"Time to wake up," intones Alan Watts at the onset of Clearing the Path to Ascend, the latest full-length from Oregon doom- metal masters Yob.

“Time to wake up,” intones Alan Watts at the onset of Clearing the Path to Ascend, the latest full-length from Oregon doom- metal masters Yob.

The line, spoken by the late British-born author/philosopher, resonated strongly with band singer/guitarist Mike Scheidt, who found himself struggling with a host of personal demons and eager to begin anew as the musicians entered into the process of amassing material for a new album. In a 2014 interview with Vice, he opened up about everything from his divorce to the process of being weaned off psych meds — issues that informed the darker pull of tracks like the tar-black “In Our Blood.” But, much as its title suggests, Clearing the Path to Ascend refuses to remain earthbound, steadily building to the comparatively weightless album-closer “Marrow,” which spirals into the heavens over the course of 18-plus glorious minutes, like a multi-ton passenger aircraft gradually attaining liftoff.

“I try to write lyrics from a place where they are digging into the darker edge of it, but there’s always an openness and a feeling of hope in [the music], because that’s what I want,” said Scheidt, now in his mid-40s, who joins his bandmates for a concert at Ace of Cups on Wednesday, March 18. “I approach the songs in such a way that you’re not wallowing in it, and it never really feels like opening some old wound.”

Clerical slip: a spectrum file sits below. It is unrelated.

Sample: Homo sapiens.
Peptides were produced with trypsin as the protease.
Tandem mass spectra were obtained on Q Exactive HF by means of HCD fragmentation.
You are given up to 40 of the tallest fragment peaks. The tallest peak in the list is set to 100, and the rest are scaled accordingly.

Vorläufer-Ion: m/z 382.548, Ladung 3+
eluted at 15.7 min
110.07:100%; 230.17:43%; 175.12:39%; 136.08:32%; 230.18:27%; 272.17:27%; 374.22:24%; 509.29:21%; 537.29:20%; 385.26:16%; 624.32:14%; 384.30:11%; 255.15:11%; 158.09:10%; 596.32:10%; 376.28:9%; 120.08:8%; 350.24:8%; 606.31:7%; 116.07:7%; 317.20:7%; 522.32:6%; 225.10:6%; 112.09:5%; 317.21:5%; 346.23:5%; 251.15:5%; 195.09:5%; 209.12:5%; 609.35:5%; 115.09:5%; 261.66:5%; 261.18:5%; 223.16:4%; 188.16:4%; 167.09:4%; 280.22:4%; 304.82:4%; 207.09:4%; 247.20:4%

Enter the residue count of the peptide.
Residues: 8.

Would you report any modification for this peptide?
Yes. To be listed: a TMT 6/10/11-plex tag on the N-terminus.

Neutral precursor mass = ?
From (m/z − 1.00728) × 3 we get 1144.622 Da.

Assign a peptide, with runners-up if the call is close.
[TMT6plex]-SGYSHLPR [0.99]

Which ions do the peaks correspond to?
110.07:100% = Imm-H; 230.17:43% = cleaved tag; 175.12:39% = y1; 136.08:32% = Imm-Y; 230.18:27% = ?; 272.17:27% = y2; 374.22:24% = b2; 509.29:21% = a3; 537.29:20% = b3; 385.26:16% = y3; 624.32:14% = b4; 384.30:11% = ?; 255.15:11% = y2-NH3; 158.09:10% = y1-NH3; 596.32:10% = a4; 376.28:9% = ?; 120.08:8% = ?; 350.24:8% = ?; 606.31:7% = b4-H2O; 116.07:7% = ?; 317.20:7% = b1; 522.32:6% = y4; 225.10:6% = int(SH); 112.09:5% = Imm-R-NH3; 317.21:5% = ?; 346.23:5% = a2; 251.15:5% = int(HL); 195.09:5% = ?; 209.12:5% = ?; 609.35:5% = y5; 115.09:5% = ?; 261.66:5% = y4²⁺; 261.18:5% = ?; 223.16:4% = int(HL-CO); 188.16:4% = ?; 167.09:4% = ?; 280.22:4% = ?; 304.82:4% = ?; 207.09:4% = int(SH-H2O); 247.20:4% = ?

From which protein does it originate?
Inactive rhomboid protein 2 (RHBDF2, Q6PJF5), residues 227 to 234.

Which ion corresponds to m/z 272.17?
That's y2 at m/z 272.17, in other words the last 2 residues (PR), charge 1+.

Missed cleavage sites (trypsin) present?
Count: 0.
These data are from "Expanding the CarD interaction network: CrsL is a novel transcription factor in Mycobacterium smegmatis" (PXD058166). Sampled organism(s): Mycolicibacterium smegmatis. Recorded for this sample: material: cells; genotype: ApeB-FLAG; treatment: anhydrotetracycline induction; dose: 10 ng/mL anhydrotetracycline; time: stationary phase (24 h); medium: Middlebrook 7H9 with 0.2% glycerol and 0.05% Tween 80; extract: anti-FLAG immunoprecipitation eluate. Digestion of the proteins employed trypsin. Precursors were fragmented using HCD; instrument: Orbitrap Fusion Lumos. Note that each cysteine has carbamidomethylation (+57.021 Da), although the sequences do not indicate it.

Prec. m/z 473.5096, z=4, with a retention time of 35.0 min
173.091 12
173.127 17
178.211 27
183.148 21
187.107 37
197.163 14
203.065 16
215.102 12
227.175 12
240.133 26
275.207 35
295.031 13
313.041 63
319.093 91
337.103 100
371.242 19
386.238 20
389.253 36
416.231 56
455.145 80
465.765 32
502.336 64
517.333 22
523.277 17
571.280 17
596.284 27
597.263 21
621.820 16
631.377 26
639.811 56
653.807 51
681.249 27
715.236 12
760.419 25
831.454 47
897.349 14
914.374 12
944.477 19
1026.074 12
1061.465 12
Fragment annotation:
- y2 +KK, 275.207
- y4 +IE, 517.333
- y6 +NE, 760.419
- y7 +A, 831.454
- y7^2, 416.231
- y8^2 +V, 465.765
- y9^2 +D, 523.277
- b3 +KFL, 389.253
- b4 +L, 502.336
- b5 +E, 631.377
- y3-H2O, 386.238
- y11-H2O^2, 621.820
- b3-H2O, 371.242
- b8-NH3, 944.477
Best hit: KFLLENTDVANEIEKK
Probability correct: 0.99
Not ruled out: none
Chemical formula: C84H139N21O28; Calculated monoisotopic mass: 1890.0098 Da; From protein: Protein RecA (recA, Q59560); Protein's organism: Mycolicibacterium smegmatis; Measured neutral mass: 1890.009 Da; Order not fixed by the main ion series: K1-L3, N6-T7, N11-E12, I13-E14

Scheidt’s mindset was shaped, at least in part, by the punk and metal acts he absorbed as a teenager, particularly larger-than-life bands like Iron Maiden and Judas Priest.

“Metal had this triumphant warrior power to it. Listen to Iron Maiden or Judas Priest. Those songs were not about how depressed they were or how dark everything was. They were warriors. And they were winning,” Scheidt said, who first picked up a guitar at 15 after encountering Celtic Frost (“That was the first time I was like, ‘I have to learn how to play that song,’” he said). “Being a teenage kid and feeling like you're out of control, the music felt really empowering.”

Scheidt’s aims with Yob are far more modest, however, due in part to the music’s intensely personal nature, and he speaks of making personal connections with listeners rather than emitting chest-out battle cries to the planet at-large.

“Of course the world is crazy, and it's getting crazier all the time, but I'm not here to preach to anybody. I'm just working on myself because the clearer I am and the more grounded I am, the better I can be for anyone around me,” said Scheidt, who described himself as an average musician that transcended his modest skillset by throwing “the passion at it.” “What motivates me is still being alive, and still having a nervous system. There are still things that are beautiful and strike me, and there are still things that hurt. And as long as those things are going along, I'll always have something to write about.”

Photo courtesy of Yob